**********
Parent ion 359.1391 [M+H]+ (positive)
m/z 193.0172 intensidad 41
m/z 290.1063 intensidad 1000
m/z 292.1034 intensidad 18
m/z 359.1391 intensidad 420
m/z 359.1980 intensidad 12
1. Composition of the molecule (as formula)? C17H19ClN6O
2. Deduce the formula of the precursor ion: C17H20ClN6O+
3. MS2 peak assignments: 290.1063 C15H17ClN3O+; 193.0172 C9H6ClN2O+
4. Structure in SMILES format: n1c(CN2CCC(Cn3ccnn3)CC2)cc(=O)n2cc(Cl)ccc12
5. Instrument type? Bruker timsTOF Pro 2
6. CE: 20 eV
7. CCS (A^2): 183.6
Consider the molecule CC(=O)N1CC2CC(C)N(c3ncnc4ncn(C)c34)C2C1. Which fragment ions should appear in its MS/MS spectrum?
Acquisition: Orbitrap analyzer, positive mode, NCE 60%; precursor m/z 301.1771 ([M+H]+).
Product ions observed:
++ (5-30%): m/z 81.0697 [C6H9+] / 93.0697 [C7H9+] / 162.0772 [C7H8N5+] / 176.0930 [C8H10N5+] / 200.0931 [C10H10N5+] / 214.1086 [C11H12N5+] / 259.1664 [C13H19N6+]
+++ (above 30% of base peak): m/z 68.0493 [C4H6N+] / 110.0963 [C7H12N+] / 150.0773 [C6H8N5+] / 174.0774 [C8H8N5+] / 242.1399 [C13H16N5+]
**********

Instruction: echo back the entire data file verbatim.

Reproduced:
Parent ion 359.1391 [M+H]+ (positive)
m/z 193.0172 intensidad 41
m/z 290.1063 intensidad 1000
m/z 292.1034 intensidad 18
m/z 359.1391 intensidad 420
m/z 359.1980 intensidad 12
1. Composition of the molecule (as formula)? C17H19ClN6O
2. Deduce the formula of the precursor ion: C17H20ClN6O+
3. MS2 peak assignments: 290.1063 C15H17ClN3O+; 193.0172 C9H6ClN2O+
4. Structure in SMILES format: n1c(CN2CCC(Cn3ccnn3)CC2)cc(=O)n2cc(Cl)ccc12
5. Instrument type? Bruker timsTOF Pro 2
6. CE: 20 eV
7. CCS (A^2): 183.6
Consider the molecule CC(=O)N1CC2CC(C)N(c3ncnc4ncn(C)c34)C2C1. Which fragment ions should appear in its MS/MS spectrum?
Acquisition: Orbitrap analyzer, positive mode, NCE 60%; precursor m/z 301.1771 ([M+H]+).
Product ions observed:
++ (5-30%): m/z 81.0697 [C6H9+] / 93.0697 [C7H9+] / 162.0772 [C7H8N5+] / 176.0930 [C8H10N5+] / 200.0931 [C10H10N5+] / 214.1086 [C11H12N5+] / 259.1664 [C13H19N6+]
+++ (above 30% of base peak): m/z 68.0493 [C4H6N+] / 110.0963 [C7H12N+] / 150.0773 [C6H8N5+] / 174.0774 [C8H8N5+] / 242.1399 [C13H16N5+]